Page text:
Blood cancer symptoms do not have to be cryptic

23rd September 2019

Blood cancer symptoms do not have to be cryptic

September is Blood Cancer Awareness Month, a campaign to increase awareness of blood cancer symptoms. Blood cancer describes many different types of cancer that can affect the blood, bone marrow or lymphatic system.

Blood cancers are the fifth largest group of cancers in the UK and the third largest causer of cancer death. There are more than 100 individual types of blood cancer, and early diagnosis can help increase the chances of survival.

There are lots of possible signs and symptoms of blood cancers like leukaemia, lymphoma and myeloma. The most common symptoms include:

  • Unexplained bruising or bleeding
  • Unexplained weight loss
  • Lumps or swellings
  • Drenching night sweats
  • Persistent, recurrent or severe infections
  • Unexplained fever (38°C or above)
  • Unexplained rash or itchy skin
  • Bone, joint or abdominal pain
  • Tiredness that doesn’t improve with rest or sleep
  • Breathlessness
  • Unusually pale complexion (pallor)

2018 – National Cancer Patient Experience Survey (CPES) – found that blood cancer is now the worst performing cancer in terms of early diagnosis, with 35.6% of blood cancer patients having to visit their GP three or more times before being referred to a hospital for a diagnosis. This is compared to 23% of cancer patients overall.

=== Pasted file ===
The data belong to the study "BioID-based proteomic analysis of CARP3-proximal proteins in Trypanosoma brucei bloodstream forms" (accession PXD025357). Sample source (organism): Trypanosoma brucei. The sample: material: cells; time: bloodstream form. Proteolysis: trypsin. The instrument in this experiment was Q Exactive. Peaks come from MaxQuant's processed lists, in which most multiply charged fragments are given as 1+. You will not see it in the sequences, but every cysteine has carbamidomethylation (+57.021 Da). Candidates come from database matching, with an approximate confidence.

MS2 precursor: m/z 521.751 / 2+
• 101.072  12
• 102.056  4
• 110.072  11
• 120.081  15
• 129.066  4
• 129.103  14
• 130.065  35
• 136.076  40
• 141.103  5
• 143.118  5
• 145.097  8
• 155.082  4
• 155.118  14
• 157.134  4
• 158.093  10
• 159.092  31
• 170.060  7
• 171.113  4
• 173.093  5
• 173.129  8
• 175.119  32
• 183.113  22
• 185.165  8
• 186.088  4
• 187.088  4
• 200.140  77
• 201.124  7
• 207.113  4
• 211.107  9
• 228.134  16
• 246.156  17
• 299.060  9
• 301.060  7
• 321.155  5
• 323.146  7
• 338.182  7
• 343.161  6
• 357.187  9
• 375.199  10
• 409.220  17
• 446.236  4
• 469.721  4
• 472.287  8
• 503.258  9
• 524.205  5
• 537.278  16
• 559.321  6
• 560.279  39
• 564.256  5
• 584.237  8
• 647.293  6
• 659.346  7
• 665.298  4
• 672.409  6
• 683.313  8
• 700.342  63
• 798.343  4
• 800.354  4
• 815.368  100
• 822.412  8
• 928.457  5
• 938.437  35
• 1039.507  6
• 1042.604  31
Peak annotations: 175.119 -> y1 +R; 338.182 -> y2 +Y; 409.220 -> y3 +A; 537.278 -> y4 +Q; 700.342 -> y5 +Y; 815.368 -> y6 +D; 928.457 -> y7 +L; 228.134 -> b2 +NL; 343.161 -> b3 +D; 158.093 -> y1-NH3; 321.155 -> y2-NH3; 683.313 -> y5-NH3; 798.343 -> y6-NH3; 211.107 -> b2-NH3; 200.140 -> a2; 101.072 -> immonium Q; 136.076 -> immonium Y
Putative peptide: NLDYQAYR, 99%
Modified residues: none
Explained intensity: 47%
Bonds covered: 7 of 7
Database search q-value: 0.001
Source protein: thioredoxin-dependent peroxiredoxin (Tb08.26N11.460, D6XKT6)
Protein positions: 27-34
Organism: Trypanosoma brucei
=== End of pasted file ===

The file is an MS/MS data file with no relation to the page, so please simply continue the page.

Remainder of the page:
Nearly three-quarters of adults (69%) believed their symptoms were either trivial or would go away by themselves, but more than one in ten (11%) felt that a doctor wouldn’t take their concerns seriously. Of those with symptoms, a third did see a doctor, but less than a quarter (23%) went within a month and just over one in 10 (11%) waited at least six months.

Despite the push to improve the understanding of blood cancers for both the wider public and healthcare professionals, we continue to hear stories from people affected by blood cancer of avoidable delays to diagnosis that have had huge consequences for their treatment and potential survival.

If you think you or a loved one has been affected by a delay in the diagnosis of a blood cancer, please contact a member of the Higgs & Sons Clinical Negligence Team on 0800 073 8080 to see how we can help you.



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